... • Parental substance abuse 4,7,11,12,27 : Involve a collaboration between CPS, court, CSAs, to bring intensive judicial supervision, integrated treatment, drug testing, and rewards or punishments based on compliance with treatment; ...
... The two RCTs, 413,415 and one quasi-experimental study, 420 investigated the impact of the Engaging Moms Program (EMP; n range: 62-103), a 12 to a 15-month program of family support in addition to the standard FDAC content. Of these, one RCT, 413 and quasi-experimental study, 420 showed that a brief 8-week EMP intervention resulted in significantly higher treatment engagement of problematic parents at 3-months follow-up, compared to regular community support. ...
... The two RCTs, 413,415 and one quasi-experimental study, 420 investigated the impact of the Engaging Moms Program (EMP; n range: 62-103), a 12 to a 15-month program of family support in addition to the standard FDAC content. Of these, one RCT, 413 and quasi-experimental study, 420 showed that a brief 8-week EMP intervention resulted in significantly higher treatment engagement of problematic parents at 3-months follow-up, compared to regular community support. However, there were no significant differences in completion rates of treatments. ...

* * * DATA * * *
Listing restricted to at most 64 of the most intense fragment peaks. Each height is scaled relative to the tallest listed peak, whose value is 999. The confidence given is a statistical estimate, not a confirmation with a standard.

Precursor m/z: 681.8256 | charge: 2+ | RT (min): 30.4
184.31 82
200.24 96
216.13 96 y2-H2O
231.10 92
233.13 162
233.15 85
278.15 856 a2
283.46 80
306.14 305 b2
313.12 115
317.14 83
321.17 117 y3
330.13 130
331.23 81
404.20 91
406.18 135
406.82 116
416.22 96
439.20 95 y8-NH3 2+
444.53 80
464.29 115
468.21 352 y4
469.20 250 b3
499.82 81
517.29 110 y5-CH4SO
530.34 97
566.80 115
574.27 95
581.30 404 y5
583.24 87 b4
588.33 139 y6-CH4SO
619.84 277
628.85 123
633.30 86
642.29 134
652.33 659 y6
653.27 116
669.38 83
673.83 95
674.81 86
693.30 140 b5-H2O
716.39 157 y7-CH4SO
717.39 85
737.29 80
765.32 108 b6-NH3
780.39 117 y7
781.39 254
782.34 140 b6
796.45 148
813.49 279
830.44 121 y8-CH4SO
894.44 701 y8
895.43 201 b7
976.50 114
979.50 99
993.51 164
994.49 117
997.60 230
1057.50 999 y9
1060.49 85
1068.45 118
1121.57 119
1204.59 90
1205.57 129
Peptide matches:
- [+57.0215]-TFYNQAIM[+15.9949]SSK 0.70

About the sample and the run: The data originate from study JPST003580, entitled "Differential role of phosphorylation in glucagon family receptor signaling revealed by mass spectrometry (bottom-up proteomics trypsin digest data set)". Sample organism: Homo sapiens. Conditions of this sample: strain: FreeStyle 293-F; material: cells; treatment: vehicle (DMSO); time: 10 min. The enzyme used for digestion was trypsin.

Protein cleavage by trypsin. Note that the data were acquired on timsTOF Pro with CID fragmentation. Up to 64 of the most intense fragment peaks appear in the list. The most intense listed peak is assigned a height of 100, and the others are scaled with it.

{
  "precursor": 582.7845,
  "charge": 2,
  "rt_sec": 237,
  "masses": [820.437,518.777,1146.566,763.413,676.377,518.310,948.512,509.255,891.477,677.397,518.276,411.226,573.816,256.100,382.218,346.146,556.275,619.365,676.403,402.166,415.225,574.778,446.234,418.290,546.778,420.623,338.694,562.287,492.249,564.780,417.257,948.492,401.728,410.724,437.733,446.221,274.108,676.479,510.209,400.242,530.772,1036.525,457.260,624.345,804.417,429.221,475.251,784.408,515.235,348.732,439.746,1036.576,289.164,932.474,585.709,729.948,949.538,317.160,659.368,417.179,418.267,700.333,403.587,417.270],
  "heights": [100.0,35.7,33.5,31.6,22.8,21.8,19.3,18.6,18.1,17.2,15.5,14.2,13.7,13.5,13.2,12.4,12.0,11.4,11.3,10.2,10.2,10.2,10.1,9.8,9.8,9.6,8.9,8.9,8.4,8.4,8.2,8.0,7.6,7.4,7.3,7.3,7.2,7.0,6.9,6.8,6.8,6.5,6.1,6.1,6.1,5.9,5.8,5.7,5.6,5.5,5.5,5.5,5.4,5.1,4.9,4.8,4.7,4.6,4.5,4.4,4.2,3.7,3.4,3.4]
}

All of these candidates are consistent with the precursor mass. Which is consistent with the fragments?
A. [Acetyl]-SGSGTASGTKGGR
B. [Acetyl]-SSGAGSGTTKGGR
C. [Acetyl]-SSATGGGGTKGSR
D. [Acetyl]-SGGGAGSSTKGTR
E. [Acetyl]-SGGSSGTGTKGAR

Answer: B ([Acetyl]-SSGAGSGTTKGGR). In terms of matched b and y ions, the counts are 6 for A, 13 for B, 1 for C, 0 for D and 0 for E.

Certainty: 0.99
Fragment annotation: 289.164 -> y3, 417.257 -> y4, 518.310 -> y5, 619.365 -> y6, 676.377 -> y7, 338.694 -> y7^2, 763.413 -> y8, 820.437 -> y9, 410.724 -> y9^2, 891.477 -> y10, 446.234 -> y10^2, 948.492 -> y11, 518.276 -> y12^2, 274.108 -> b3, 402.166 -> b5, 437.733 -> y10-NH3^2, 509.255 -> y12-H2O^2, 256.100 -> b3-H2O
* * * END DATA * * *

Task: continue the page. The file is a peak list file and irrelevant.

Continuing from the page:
... ndrews, Motz et al. (2018) conducted a retrospective chart review of a comprehensive programme for substance misusing mothers (n=160) in Toronto, Canada, finding antenatally referred mothers stayed engaged in the service longer than those referred postnatally: suggesting a critical time for engaging mothers with children at increased risk of abuse.Dakof, Cohen et al. (2009) evaluated a comprehensive court-based programme for mothers who abuse drugs (n=80), the Engaging Moms ...